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Call for a Global Dinner Party

May 13, 2016 17:22 , by Hewton Tavares - 0no comments yet | No one following this article yet.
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Reading the UNESCO Roadmap for Arts Education (Lisbon, 2006), a group of activists, academics and art educators recognised the urgency to establish Another Roadmap for Arts Education which does not take for granted the positing of creative education in relation to the expansion of a creative class, or a creative economy.

The call for a “Global Dinner Party” invited art educators to discuss ways how to respond to the neoliberal discourse which functionalises arts and culture as used in the UNESCO Roadmap. Participants were asked to invite local stakeholders, educators, activists and teachers to discuss during dinner the significance of the UNESCO Roadmap in their own context and practice, make minutes and write up a report. The initiators expected to not only get an idea about the reception of this international policy document internationally, but also an inside view about conditions of art education locally and to learn about work of related radical education practices.

The call was published on the website of the IAE and circulated via email:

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Making another Road Map for Arts Education

A Global Dinner Party!

On the occasion of the second UNESCO World Conference on Arts Education hosted in Seoul, South Korea, May 24-28, 2010 and the presentation of the document titled “Road Map to Arts Education: Creative Capacities for the 21st Century”, we invite critical artists/educators/cultural workers to host dinner parties around the world and plot alternatives.

Background:

The document titled ‘Road Map to Arts Education: Creative Capacities for the 21st Century’ was first issued on the occasion of the first UNESCO meeting in Lisbon in 2006.

Its main goal is to initiate action on different decision making levels, from government and the learning sector to the individual practicioner to implement quality art education in formal and informal learning on a global level.

Although we principally appreciate such an intent of international networking to emphasize the right of cultural participation, the document seems problematic to us for a number of reasons:

It charges creative education with everything from the health of the family, to the cultivation of self-management strategies such as improved ‘emotional intelligence’, to the training of a new precariat prepared for “demanding workforces that are creative, flexible and adaptable.” In addition to its developmentalist and eurocentric formulations of creativity and its resurrection of the genius concept, the document proposes that in creative education we find the production of informed consumers for an expanding market of cultural commodities. Such arguments either ignore the critical projects of arts pedagogy of the last decades or incorporate these projects into an overtly neo-liberal agenda.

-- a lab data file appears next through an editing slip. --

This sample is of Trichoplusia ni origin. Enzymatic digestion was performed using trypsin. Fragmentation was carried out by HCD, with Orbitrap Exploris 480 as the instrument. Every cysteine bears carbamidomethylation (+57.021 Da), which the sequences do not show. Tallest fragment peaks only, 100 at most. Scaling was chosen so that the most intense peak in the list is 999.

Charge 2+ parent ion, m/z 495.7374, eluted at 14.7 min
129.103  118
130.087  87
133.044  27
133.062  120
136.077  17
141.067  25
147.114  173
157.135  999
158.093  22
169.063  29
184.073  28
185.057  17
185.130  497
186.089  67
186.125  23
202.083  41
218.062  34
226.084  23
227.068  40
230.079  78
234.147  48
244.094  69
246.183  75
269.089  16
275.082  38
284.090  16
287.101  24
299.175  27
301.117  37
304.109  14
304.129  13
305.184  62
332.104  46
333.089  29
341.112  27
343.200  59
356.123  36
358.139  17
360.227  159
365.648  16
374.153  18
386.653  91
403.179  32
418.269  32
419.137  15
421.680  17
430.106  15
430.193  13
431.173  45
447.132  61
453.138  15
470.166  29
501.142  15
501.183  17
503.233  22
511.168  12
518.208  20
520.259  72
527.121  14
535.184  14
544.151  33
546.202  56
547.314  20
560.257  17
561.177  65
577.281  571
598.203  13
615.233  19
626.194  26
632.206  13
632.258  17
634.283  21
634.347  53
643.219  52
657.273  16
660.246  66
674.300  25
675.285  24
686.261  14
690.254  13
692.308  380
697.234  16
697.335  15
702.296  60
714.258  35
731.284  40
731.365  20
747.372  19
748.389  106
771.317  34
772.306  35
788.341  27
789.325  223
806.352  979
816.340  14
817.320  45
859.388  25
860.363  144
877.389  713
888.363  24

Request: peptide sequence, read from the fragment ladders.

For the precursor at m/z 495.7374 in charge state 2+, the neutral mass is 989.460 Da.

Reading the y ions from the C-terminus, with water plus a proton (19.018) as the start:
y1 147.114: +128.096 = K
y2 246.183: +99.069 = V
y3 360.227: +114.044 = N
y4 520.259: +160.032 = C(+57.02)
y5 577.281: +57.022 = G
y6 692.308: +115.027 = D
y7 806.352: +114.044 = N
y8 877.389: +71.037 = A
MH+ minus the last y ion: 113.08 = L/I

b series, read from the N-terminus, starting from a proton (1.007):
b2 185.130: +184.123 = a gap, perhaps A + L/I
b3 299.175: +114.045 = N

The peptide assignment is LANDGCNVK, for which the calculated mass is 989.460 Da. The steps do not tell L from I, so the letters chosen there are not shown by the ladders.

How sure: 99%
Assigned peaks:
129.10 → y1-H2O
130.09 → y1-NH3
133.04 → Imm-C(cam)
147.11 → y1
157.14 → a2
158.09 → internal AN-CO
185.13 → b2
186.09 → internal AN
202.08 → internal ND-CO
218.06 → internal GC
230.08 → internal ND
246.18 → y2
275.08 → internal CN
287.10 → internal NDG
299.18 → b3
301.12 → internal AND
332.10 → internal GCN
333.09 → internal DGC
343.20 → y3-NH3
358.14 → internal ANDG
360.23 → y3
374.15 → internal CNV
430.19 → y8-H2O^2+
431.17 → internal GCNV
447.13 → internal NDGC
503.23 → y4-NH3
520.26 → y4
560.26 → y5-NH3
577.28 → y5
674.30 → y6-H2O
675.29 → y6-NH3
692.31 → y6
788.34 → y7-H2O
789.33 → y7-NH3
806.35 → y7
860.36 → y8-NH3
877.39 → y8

Already now, before its official launch, the document is often quoted in the policies adopted by governments, academic and cultural funding bodies that shape our work as critical artists, educators and cultural workers. Therefore it is anything but irrelevant. It deserves a critical supplement – based on a critical appraisal of the people who are targeted by it and could not (for lack of invitation or will) contribute to the past negotiation process conducted by UNESCO.

We invite you to participate in the making of another Road Map, one that does not take for granted the positing of creative education in relation to the expansion of a creative class, or a creative economy.

What are your alternative reasons for doing the work of arts education?

How do these motivations influence what you do as artists/educators/cultural workers?

Send your reflections, manifestos, project examples and propositions to the ROADMAP to ANOTHER ARTS EDUCATION blog.

Participating is easy:

  1. If you would like to participate, send an email to iae@zhdk.ch so that we can sign you up to the project blog.
  2. Find a cheap venue and a food source in your city (we suggest potluck) or cook at home.
  3. Send out the invitation above to your favourite local critical pedagogues (or translate into terms more relevant for them).
  4. Read the Road Map to Arts Education document.
  5. Submit a 1-5 page record of your dinner conversations with your propositions and critiques to the project blog. English would be best but you can also write in the language you feel most comfortable.
  6. Read the contributions of others on the blog.
  7. Join with Janna and Carmen in a process of creating contributions for the ejournal issue next year.

This is a project of the Institute of Arts Education at Zürich University of the Arts.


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